Objective: Telomeres are protective sequences of DNA capping the ends of chromosomes that shorten over time. Leukocyte telomere length (LTL) is posited to reflect the replicative history of cells and general systemic aging of the organism. Chronic stress exposure leads to accelerated LTL shortening, which has been linked to increased susceptibility to and faster progression of aging-related diseases. This study examined longitudinal associations between LTL and experiences of racial discrimination, a qualitatively unique source of minority psychosocial stress, among African Americans.

Method: Data are from 391 African Americans in the Coronary Artery Risk Development in Young Adults (CARDIA) Telomere Ancillary Study. We examined the number of domains in which racial discrimination was experienced in relation to LTL collected in Years 15 and 25 (Y15: 2000/2001; Y25: 2010/2011). Multivariable linear regression examined if racial discrimination was associated with LTL. Latent change score analysis (LCS) examined changes in racial discrimination and LTL in relation to one another.

Results: Controlling for racial discrimination at Y15, multivariable linear regression analyses indicated that racial discrimination at Y25 was significantly associated with LTL at Y25. This relationship remained robust after adjusting for LTL at Y15 (b = -.019, = .015). Consistent with this finding, LCS revealed that increases in experiences of racial discrimination were associated with faster 10-year LTL shortening (b = -.019, = .015).

Conclusions: This study adds to evidence that racial discrimination contributes to accelerated physiologic weathering and health declines among African Americans through its impact on biological systems, including via its effects on telomere attrition. (PsycINFO Database Record (c) 2020 APA, all rights reserved).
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http://dx.doi.org/10.1037/hea0000832DOI Listing
http://www.ncbi.nlm.nih.gov/pmc/articles/PMC7373166PMC
March 2020

Externalizing Behaviors Buffer the Effects of Early Life Adversity on Physiologic Dysregulation.

Sci Rep 2019 09 20;9(1):13623. Epub 2019 Sep 20.

Design and Environmental Analysis, Department of Human Development, Cornell University, Ithaca, USA.

The present study examined the counterintuitive hypothesis that externalizing behaviors such as aggression, although in many respects detrimental, may be functional and protect against the detrimental health consequences of early life adversity. In particular, in line with evolutionary models of development, we argue that externalizing problems moderate the association between chronic stress exposure and allostatic load, a biological marker of chronic physiological dysregulation. Prospective interactive effects of externalizing behaviors and cumulative risk (a confluence of multiple risk factors) on children's allostatic load were assessed in 260 children (46% female, baseline age = 9). Exposure to early life adversity was assessed at baseline using a cumulative risk index. Externalizing behaviors were reported by parents at baseline. Allostatic load was measured at baseline and at ages 13 and 17, using endocrine, cardiovascular and metabolic parameters. Results of linear-mixed effects models indicated that the association between cumulative risk and allostatic load was attenuated for adolescents who scored high on externalizing behaviors. Further examination of sex differences indicated that the findings were more pronounced among males than females.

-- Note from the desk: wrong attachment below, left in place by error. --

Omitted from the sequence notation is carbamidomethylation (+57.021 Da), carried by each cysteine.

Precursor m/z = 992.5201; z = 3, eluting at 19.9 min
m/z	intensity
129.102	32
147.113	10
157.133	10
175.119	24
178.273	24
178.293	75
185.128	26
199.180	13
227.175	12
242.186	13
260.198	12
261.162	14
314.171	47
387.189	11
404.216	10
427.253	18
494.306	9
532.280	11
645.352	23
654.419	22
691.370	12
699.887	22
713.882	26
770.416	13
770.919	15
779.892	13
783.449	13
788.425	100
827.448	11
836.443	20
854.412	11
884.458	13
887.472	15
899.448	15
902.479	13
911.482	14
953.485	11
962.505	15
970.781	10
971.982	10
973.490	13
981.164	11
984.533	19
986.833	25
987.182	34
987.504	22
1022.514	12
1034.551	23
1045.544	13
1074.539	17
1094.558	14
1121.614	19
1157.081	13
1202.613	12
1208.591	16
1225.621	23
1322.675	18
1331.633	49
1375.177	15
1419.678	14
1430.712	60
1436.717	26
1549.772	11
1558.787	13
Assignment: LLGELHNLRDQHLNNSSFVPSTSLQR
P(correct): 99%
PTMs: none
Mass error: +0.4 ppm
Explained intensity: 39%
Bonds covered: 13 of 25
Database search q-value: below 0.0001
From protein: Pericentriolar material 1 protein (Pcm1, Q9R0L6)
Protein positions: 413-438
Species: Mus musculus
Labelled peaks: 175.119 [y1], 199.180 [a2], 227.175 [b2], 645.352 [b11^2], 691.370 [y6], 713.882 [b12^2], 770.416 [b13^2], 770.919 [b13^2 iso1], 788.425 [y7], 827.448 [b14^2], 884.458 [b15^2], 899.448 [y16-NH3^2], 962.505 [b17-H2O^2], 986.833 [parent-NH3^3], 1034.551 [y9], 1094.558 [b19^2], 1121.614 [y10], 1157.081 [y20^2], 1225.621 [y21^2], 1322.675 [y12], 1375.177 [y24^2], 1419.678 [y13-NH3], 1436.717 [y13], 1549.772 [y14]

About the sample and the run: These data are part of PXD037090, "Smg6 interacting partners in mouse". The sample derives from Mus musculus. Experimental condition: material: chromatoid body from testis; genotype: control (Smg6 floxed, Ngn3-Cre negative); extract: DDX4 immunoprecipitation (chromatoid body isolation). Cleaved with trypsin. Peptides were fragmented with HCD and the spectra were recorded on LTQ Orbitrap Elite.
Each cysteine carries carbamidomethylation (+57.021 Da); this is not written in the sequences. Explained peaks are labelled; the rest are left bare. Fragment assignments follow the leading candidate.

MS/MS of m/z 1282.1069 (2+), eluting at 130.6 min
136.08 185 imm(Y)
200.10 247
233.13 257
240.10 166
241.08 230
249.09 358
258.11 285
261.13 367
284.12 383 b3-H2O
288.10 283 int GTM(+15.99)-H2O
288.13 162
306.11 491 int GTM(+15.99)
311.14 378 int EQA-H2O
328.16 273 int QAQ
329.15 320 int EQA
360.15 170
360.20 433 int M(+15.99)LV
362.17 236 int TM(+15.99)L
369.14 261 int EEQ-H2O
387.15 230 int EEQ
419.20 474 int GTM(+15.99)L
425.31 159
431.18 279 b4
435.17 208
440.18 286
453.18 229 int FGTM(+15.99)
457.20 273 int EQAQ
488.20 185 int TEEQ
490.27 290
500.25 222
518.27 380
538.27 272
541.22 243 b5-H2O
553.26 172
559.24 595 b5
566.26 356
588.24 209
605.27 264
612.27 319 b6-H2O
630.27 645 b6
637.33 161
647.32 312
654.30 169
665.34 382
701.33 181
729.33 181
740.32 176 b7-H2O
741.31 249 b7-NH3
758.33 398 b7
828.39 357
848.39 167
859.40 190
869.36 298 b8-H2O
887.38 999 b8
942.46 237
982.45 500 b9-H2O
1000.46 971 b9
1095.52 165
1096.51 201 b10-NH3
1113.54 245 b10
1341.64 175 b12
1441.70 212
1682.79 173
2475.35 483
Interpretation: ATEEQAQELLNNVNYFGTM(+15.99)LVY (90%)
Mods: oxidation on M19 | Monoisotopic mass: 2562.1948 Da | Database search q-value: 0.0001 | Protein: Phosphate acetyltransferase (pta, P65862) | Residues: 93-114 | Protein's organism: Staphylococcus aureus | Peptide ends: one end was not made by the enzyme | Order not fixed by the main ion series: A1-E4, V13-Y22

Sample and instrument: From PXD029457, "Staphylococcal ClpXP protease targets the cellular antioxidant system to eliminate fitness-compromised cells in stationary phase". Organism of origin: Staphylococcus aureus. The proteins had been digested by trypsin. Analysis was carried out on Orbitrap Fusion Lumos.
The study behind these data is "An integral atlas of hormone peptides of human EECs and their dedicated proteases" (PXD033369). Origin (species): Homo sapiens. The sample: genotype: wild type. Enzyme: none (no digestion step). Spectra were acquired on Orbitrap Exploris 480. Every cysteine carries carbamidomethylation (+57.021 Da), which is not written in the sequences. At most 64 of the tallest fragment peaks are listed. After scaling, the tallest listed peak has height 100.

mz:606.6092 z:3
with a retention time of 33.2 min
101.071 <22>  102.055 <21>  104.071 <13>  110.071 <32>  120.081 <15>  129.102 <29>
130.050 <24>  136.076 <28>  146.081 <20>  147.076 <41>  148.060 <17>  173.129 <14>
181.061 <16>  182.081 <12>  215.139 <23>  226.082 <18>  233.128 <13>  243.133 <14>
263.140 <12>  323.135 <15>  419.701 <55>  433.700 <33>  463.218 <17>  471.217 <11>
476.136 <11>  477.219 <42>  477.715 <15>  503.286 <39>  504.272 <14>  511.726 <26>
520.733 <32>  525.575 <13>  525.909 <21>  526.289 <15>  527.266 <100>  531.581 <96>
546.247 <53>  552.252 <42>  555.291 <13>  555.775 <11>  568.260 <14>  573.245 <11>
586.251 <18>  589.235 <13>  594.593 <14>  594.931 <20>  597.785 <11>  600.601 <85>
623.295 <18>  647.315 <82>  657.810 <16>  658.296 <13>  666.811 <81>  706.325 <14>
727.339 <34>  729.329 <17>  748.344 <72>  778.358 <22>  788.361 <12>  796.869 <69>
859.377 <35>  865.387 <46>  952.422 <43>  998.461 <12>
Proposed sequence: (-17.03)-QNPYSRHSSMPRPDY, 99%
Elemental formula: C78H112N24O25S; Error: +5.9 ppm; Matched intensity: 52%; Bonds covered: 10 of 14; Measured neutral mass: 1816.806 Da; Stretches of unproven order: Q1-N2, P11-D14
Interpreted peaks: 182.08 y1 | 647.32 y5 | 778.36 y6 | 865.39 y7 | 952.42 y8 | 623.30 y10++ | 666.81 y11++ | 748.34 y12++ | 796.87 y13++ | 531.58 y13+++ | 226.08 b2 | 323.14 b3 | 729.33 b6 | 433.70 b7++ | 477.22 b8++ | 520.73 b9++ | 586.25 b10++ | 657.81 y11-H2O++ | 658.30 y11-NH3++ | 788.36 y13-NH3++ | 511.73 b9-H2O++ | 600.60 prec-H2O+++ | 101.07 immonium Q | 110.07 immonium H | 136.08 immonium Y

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http://dx.doi.org/10.1038/s41598-019-49461-xDOI Listing
http://www.ncbi.nlm.nih.gov/pmc/articles/PMC6754506PMC
September 2019

Associations between local government expenditures and low birth weight incidence: Evidence from national birth records.

Prev Med Rep 2019 Dec 30;16:100985. Epub 2019 Aug 30.

Design + Environmental Analysis Department, Cornell University, Ithaca, NY 14853, United States of America.

Local governments play an integral role in providing public services to their residents, yet the population health benefits are frequently overlooked, especially when services are outside the traditional health domain. With data from the U.S. Census of Governments and national birth records (spanning from 1992 to 2014), we examined whether local government expenditures on parks and recreation services (PRS) and housing and community development (HCD) predicted county low birth weight outcomes (population incidence and black-white disparities). Hypotheses were tested using bias-corrected county-by-period fixed effects models in a sample of 956 U.S. counties with a total of 3619 observations (observations were defined as three-year pooled estimates), representing 24 million births. Adjusting for prior county low birth weight incidence, levels of total operational, health, and hospital expenditures, and time-varying county sociodemographics, an increase in per capita county PRS expenditures of $50 was associated with 1.25 fewer low birth weight cases per 1000. Change in county HCD expenditures was not associated with low birth weight incidence, and, contrary to hypotheses, neither expenditure type was linked to county black-white disparities. Further examination of the benefits to birth outcomes from increasing parks and recreation services is warranted.